Ruth O’Neill , owner of the Final Furlong, which has had to close due to a Covid 19 slump in business. Photograph: Alan Betson/ The Irish Times
Ruth O’Neill , owner of the Final Furlong, which has had to close due to a Covid 19 slump in business. Photograph: Alan Betson/ The Irish Times

Why did you close? I didn’t want a situation in which I wasn’t making money to stay open, and I didn’t want to get into debt and pay it back for years to come. My landlord was amazing and wasn’t asking for rent while we closed – it would have been like getting blood from a stone. The insurance premium was up for renewal and that became a determining factor. When the lease came up I wondered: can I sign on for another five years here, realistically? I simply couldn’t afford to open for three or four weeks, then close back down again.

If it weren’t for Covid-19 would you still be open? I’d still be there, definitely.

What was the impact on you, your staff and your customers? I’m still trying to process thing. Our lives were completely shattered. I had five girls on the payroll, which meant I was responsible for the income within five families. Luckily, one has gotten a job; the other has two young kids and is waiting to see what happens. When I made the announcement on social media, I cried reading all the responses. You don’t realise that you’re part of the fabric of the place. Kilcullen is a small village, with amazing people, but it was a hard decision that I had to make with a clear head, not my heart.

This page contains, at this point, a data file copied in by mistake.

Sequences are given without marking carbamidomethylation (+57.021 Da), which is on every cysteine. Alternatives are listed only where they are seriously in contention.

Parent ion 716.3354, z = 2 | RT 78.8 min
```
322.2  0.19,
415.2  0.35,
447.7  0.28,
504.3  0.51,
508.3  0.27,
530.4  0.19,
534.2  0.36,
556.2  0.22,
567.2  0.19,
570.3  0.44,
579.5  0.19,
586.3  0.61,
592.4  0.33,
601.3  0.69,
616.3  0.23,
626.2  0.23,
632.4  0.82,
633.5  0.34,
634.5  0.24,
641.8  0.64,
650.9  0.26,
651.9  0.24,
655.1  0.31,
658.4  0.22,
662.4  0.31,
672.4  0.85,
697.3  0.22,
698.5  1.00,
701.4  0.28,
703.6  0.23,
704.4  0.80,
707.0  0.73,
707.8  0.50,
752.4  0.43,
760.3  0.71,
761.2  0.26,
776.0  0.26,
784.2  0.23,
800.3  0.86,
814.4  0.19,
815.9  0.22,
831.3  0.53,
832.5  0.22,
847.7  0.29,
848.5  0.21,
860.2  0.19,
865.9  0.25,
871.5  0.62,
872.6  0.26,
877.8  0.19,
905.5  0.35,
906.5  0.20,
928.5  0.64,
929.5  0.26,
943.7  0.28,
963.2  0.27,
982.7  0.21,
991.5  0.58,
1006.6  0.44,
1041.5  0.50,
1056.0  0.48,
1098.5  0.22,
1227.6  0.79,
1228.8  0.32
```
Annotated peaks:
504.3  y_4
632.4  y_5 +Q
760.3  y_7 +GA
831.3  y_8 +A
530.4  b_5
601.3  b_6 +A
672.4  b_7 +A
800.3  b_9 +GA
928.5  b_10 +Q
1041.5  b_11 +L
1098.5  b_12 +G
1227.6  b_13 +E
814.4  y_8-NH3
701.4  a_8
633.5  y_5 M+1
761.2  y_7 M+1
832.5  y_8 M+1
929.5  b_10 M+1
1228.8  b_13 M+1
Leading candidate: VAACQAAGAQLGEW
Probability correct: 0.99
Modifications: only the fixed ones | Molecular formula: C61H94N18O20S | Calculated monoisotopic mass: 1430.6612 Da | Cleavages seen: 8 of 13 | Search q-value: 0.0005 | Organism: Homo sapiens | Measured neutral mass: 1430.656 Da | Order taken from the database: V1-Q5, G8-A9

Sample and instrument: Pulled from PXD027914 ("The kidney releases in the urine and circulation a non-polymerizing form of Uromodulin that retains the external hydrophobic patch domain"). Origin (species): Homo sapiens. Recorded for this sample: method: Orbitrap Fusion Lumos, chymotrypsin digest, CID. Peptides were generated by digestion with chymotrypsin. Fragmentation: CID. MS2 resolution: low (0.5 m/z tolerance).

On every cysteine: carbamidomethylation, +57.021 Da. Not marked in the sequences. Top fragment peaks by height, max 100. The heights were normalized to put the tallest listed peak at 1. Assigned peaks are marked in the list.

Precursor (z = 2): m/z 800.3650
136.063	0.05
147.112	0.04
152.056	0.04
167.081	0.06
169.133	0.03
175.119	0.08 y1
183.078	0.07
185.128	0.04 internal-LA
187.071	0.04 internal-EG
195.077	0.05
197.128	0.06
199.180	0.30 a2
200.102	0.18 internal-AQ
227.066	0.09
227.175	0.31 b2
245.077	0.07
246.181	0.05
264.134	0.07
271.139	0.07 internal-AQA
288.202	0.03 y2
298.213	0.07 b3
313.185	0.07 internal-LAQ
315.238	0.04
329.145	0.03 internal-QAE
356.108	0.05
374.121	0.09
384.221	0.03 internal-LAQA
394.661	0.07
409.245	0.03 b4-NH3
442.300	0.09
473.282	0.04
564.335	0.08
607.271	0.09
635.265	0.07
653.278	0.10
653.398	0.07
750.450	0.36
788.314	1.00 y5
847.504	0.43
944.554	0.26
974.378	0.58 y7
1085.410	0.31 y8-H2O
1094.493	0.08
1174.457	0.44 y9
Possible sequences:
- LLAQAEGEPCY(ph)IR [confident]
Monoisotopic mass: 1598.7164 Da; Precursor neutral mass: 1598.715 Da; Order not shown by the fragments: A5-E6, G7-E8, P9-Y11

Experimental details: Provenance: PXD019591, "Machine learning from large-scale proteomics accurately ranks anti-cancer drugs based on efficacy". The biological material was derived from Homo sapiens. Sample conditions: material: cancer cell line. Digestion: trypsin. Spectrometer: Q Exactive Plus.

What does the future hold for you? Retrain, go back and try do something else. I have to rethink everything. You can’t be negative, I’ve got two kids so right now the big next step is keeping going. I’ve no problem changing things up – I’ve done childcare, I’ve worked in bars across England and Majorca – but I need to think cleverly about what I’m now physical capable of doing.

Hairspray’s closed-down outlet on Dublin’s Henry Street. Photograph: Gareth Chaney/ Collins
Hairspray’s closed-down outlet on Dublin’s Henry Street. Photograph: Gareth Chaney/ Collins

Hairspray branches, Cork and Dublin

Warren Logan ran the Hairspray chain of hair extension, accessory nd supplies shops in Dublin and Cork with his mother, Dolores MacKenzie. The company’s branch in Ballymount, Dublin 24, remains open.